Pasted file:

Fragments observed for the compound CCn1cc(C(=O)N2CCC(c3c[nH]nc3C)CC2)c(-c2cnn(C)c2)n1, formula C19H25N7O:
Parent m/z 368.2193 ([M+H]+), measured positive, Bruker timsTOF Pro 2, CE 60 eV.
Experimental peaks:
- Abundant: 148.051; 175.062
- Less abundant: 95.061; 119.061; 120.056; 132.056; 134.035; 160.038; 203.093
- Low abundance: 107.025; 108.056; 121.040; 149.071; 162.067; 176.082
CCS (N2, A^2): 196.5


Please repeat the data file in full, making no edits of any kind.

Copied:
Fragments observed for the compound CCn1cc(C(=O)N2CCC(c3c[nH]nc3C)CC2)c(-c2cnn(C)c2)n1, formula C19H25N7O:
Parent m/z 368.2193 ([M+H]+), measured positive, Bruker timsTOF Pro 2, CE 60 eV.
Experimental peaks:
- Abundant: 148.051; 175.062
- Less abundant: 95.061; 119.061; 120.056; 132.056; 134.035; 160.038; 203.093
- Low abundance: 107.025; 108.056; 121.040; 149.071; 162.067; 176.082
CCS (N2, A^2): 196.5